How many animals and birds do you think an average American eats in a year? Let’s say he eats twelve chickens. Does this sound reasonable? No? More? Double, then? OK. And how many pigs each year? Will he finish a whole pig? Probably. Let’s say he gets through one pig. How many fish? Thirty? How many sheep? Two? How many cows? One whole cow? Two sheep, one pig, a couple of turkeys, twenty-four chickens, thirty fish, and one cow. And he may eat more bizarre things than that! Maybe you’re also saving a few snails, a horse, some squirrels, and a monkey.
If by your influence someone becomes a vegetarian, in one year you’ve saved all these animals. What if that person stays a vegetarian for the next thirty years? How many creatures are being saved? To be really effective we’ve got to situate ourselves in the cities; otherwise, if we were tucked away in the country somewhere, we would only influence a few people. But we do both. We’re in the cities and also in the country. And vegetarianism is just one benefit of our work, because if a person is Krishna conscious, he’s automatically going to be kind and gentle and possess all good qualities.
Question: What’s wrong with eggs?
Rohininandana dasa: Well, first, they’re not the most pleasant things to eat when you think about what they are: female chickens’ menstrual waste products. It’s not such an edible food. Of course, modern nutritionists may say how wonderful eggs are, but eggs are not the most elevated food. And in their natural condition, they should be fertilized anyway. Go to one of these factory farms and see how the chickens are suffering. Sometimes the hens are so cramped in their cages that their claws just grow around the wire. When the “farmers” come to get them out of the cages, they find that their feet are firmly clamped to the wires. And they’ve got so many diseases; it’s an abominable life. I used to work in a place like that. I tell you, it’s abominable.
Comment: Some people call eggs “liquid flesh.”
Rohininandana dasa: Yes. Of course, eating eggs is not as bad as eating flesh, but it’s bad enough. I remember when I was giving up eggs, it was tough because I used to like omelets. I was camping on the side of a mountain, and I got down to my last egg. I thought “Whew! What am I going to do?” I suddenly felt a surge of strength coming—“I’ve got to give this up!”—and I took the egg and I slung it down the mountainside. And I’ve never eaten another egg since. I felt very pleased after that. If you try, Krishna will help you. You’ll get enough protein, you’ll get enough strength, you’ll be able to do it.
Especially nowadays, there are so many vegetarian cookbooks; there are so many ways of understanding good eating. How to mix your grains together—if you mix rice with dal, it increases the potency of both. It is a science. By eating meat and eggs, you get too much protein. Too much protein is bad for you.
Does that answer your question? You can’t offer the egg to Krishna. We’re Krishna-tarians; we offer Krishna only what He wants us to eat. We’re trying to awaken our love for Krishna, which is really the important thing. It’s not whether I’m a vegetarian—that’s coincidental—but whether I am trying to serve God, to please God.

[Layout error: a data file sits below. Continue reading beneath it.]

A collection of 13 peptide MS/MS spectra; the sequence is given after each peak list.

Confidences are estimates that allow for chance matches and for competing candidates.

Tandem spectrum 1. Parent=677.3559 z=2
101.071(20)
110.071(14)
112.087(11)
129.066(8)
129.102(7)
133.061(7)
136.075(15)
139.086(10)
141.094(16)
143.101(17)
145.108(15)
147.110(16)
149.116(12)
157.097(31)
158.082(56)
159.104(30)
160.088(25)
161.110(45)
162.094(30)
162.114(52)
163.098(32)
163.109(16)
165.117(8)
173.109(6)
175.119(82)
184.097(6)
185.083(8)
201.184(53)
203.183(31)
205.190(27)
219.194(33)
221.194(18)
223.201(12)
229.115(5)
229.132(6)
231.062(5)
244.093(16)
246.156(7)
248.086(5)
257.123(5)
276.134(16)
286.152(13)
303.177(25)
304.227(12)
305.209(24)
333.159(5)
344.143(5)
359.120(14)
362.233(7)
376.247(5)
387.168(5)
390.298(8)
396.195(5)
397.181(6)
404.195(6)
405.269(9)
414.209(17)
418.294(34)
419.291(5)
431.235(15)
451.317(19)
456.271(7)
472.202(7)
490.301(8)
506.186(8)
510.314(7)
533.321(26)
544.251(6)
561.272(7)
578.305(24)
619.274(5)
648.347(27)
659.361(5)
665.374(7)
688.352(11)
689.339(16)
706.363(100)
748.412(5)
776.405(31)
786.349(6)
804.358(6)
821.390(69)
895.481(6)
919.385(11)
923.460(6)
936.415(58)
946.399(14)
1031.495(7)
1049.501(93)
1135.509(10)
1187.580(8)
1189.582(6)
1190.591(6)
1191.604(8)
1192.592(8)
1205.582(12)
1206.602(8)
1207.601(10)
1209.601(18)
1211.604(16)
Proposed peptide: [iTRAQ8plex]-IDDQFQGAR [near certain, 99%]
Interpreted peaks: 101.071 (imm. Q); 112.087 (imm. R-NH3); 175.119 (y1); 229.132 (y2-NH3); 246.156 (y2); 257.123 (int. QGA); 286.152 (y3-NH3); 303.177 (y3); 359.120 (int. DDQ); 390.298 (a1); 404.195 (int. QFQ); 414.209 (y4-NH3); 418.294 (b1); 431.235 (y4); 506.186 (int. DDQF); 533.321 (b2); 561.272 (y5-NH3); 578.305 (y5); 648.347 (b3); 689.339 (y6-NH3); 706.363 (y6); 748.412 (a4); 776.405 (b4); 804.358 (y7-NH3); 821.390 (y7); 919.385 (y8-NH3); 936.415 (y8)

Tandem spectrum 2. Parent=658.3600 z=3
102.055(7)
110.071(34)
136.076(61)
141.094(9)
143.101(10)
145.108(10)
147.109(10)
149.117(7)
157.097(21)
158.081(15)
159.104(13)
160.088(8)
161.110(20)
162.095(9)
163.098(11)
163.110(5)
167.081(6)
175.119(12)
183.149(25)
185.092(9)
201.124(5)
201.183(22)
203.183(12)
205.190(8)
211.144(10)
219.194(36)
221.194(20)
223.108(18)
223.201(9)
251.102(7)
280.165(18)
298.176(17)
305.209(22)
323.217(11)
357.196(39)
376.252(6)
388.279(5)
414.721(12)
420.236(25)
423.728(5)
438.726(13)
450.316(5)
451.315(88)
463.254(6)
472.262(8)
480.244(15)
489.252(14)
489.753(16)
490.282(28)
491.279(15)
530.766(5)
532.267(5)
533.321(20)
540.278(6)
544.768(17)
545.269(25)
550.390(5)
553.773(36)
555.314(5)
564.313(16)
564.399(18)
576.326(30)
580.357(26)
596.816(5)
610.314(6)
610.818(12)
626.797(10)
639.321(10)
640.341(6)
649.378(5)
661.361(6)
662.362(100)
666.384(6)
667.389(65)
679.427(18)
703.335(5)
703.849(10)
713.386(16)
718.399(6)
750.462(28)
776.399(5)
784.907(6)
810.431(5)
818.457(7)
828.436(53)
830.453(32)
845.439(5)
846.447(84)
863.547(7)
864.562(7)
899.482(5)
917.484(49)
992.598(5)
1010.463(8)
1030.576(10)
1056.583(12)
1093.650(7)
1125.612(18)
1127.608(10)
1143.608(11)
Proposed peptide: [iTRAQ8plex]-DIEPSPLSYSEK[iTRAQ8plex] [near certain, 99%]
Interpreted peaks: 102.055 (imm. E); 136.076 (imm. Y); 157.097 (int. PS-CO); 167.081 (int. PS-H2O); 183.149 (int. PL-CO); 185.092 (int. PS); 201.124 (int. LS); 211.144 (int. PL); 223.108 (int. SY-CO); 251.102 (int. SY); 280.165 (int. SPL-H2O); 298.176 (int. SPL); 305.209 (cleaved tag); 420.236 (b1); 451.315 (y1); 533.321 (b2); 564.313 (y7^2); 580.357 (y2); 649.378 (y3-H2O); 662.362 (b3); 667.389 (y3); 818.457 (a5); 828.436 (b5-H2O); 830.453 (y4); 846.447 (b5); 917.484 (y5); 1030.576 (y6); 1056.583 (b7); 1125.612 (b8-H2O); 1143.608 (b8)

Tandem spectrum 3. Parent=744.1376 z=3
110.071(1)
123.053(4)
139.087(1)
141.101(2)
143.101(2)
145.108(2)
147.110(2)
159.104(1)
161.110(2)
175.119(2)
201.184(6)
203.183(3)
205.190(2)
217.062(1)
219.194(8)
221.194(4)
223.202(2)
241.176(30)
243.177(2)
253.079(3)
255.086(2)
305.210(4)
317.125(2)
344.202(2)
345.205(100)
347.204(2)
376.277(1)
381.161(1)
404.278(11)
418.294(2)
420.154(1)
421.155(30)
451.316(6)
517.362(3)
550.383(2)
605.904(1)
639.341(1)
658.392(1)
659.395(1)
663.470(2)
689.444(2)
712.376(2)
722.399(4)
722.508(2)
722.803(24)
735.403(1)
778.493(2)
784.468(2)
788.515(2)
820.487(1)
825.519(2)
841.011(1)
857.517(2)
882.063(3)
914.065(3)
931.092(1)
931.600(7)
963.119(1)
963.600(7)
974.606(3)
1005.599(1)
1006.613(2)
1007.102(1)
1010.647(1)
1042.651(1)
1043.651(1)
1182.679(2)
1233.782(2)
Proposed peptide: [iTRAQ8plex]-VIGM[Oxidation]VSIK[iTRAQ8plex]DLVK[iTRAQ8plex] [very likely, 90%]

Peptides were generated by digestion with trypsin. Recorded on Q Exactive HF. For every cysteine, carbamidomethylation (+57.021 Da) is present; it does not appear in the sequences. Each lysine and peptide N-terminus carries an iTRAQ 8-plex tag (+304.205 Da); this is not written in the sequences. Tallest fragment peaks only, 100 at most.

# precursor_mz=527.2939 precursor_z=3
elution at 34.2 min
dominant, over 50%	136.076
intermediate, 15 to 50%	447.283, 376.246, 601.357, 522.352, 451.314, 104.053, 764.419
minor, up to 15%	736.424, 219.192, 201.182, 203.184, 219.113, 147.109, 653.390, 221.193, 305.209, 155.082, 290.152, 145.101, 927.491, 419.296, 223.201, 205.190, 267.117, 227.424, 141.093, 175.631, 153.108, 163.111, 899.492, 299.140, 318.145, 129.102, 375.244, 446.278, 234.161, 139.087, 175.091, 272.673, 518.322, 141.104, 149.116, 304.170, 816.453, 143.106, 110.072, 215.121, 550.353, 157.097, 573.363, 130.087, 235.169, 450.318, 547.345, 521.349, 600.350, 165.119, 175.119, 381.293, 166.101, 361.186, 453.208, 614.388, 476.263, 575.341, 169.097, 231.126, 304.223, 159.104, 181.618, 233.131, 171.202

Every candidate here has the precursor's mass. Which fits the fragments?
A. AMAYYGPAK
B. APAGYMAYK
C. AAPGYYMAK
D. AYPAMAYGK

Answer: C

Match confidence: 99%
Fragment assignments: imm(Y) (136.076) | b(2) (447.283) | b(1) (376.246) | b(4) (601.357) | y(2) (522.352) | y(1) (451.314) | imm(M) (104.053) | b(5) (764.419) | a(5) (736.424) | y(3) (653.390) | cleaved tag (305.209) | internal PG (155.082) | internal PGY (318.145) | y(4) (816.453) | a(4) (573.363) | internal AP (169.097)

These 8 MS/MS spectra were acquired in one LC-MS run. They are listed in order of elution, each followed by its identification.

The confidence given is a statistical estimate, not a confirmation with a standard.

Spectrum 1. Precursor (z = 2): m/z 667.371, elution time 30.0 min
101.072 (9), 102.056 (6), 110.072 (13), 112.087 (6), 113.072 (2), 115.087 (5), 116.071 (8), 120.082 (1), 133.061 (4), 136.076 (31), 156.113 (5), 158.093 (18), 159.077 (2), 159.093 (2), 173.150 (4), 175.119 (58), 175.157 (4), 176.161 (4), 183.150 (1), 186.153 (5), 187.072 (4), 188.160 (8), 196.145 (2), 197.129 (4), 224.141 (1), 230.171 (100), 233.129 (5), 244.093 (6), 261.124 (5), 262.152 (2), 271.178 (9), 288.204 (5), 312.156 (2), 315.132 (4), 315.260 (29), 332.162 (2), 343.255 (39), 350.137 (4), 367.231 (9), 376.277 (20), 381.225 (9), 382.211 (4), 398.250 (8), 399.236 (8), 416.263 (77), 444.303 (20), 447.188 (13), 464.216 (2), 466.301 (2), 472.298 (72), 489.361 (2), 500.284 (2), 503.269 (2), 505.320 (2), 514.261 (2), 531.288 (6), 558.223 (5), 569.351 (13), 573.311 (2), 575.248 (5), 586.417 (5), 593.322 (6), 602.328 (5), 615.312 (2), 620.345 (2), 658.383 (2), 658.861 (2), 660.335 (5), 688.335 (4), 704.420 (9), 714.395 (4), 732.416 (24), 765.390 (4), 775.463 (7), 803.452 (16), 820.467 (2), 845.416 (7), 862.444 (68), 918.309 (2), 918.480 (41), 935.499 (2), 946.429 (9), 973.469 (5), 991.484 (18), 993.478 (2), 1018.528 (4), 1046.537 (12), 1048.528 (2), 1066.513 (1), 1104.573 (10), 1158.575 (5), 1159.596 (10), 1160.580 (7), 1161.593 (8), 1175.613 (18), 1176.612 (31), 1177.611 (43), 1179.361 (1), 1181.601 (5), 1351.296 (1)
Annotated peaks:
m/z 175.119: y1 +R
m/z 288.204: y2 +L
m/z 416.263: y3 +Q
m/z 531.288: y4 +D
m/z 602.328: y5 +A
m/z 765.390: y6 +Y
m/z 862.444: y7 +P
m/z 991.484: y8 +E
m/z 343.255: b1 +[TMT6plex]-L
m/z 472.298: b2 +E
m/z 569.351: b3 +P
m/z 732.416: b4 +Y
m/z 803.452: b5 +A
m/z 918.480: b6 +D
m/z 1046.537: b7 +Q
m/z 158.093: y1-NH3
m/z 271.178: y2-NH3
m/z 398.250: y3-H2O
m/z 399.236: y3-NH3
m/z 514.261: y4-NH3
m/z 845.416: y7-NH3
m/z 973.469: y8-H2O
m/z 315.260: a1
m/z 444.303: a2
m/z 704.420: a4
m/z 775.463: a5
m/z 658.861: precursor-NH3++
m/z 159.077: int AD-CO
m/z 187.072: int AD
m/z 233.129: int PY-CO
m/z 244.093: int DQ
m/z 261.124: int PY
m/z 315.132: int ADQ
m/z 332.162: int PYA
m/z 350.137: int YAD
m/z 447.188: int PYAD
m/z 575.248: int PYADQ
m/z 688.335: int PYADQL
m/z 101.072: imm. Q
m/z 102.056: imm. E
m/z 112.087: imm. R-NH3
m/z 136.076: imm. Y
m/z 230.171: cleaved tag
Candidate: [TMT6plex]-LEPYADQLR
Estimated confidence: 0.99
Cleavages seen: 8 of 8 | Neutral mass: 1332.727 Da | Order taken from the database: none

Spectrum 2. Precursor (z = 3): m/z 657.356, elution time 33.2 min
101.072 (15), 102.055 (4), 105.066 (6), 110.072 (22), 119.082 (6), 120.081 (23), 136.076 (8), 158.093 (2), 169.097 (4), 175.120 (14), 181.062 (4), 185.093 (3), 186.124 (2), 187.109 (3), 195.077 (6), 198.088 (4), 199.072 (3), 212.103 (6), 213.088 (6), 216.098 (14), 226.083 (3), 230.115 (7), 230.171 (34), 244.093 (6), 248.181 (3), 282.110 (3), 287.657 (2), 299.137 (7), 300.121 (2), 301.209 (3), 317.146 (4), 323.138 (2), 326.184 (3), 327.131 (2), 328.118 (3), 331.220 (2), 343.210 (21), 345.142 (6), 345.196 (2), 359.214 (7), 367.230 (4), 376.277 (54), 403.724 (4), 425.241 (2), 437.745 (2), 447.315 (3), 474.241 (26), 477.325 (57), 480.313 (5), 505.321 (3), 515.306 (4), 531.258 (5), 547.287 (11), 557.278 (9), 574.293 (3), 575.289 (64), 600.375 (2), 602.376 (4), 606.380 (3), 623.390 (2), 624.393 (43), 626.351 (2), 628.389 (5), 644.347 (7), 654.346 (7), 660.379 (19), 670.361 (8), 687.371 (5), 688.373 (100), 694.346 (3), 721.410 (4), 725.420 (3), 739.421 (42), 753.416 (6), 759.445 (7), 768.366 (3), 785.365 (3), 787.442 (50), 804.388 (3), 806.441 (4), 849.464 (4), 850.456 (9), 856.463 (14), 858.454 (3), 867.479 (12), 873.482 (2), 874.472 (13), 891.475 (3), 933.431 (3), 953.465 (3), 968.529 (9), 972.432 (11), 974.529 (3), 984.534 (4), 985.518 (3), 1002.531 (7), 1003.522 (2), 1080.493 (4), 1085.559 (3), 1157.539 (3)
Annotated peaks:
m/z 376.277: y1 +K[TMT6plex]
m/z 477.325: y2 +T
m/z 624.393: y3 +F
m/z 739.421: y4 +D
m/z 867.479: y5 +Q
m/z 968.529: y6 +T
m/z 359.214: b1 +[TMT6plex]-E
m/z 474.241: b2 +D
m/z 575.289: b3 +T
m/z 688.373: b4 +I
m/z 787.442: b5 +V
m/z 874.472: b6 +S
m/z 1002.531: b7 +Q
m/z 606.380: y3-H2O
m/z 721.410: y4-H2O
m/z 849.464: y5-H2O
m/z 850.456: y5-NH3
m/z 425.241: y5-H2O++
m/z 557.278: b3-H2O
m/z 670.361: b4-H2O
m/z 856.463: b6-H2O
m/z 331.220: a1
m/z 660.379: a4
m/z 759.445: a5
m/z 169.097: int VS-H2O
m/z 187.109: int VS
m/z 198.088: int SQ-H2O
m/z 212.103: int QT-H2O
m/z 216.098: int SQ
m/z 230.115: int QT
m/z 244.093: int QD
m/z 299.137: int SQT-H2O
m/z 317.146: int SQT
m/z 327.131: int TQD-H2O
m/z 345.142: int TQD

In the ultimate issue, if there’s nothing else to eat, you can eat meat If you’re starving and there’s an animal, you can kill the animal and eat it. This is stated in the shastras. or lawbooks. Human life is actually more important than that of an animal, only because human life enables us to practice self-realization. Of course, if we’re not practicing self-realization, then human life doesn’t have any more importance than animal life.
Srila Prabhupada would often say that without rationality man is just an animal. But if the human being is trying to cultivate spiritual life, then his life is more valuable. If a tiger comes at you, you can certainly defend yourself; Krishna consciousness is practical.
But here in the United States there’s no food shortage. We grow so much grain every year. In her book Diet for a Small Planet, Francis Lappe, a nutritionist, gives amazing statistics about how much grain we grow each year to feed livestock. You have to give the animal thirty pounds of grain to get one pound of flesh. You could eat the thirty pounds of grain quite easily. So it’s very practical. But in today’s discussion we want to concentrate more on the spiritual side of vegetarianism.
Once Srila Prabhupada took a gulabjamun in his hand—gulabjanums are ball-like sweets made out of milk powder that are fried and then soaked in a solution of rose water and honey or sugar. They are very sweet. He popped it into his mouth and said. “We’re eating our way back to Godhead.” So by eating, anyone can make spiritual advancement. That’s a fact.
So try to give all your friends some prasadam [food offered to Krishna]. If you’ve got a grandmother who’s dying in the hospital, take her a little prasadam, and make sure she eats it. It’s said that whoever eats prasadam is guaranteed a human body in the next life. If somebody is destined to become an animal, he will get the opportunity of another human body.